Swedish research has scientifically demonstrated that an increase in a rider’s heart rate can lead to an increase in their horse’s heart rate.
This confirms what horse people have long suspected — that a lack of rider confidence can worry a horse.
A team from the Department of Animal Environment and Health at the University of Agricultural Sciences in Uppsala, published their findings in the July 2009 edition of The Veterinary Journal.
The horses tested were of various ages, breeds and sexes, and the handlers from varying equestrian backgrounds.
Each participant was asked to ride or lead their horse between two set points. On the fourth and final time, they were told that an assistant would open an umbrella as the combination passed. In reality, the umbrella was not opened.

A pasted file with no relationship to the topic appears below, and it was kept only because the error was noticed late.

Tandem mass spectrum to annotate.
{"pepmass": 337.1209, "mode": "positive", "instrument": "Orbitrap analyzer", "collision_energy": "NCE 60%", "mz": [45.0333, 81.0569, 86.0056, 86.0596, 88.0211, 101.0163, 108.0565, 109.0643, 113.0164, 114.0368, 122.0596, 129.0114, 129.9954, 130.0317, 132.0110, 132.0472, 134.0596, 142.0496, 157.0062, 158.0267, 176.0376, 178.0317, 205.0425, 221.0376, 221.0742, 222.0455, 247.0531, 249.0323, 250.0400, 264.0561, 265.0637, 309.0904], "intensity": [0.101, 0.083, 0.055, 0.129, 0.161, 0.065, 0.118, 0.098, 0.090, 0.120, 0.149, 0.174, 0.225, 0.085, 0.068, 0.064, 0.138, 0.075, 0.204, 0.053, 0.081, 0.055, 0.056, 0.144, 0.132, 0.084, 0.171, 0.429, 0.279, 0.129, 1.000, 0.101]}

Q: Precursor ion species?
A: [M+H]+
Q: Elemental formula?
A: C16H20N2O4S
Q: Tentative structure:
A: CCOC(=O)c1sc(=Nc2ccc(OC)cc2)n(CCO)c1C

The horse had no idea that an umbrella might open so the researchers knew any change in the horse’s heart rate would be down to the change in the person’s, resulting from the anticipation of the umbrella being opened.
The horses’ heart rates increased as the humans’ did when the horses were both ridden and led, suggesting the horses could sense the change even when the only human contact was through a lead rein.
H&H vet Karen Coumbe said: “This shows how sensitive horses can be to human responses and be very aware of people’s moods.”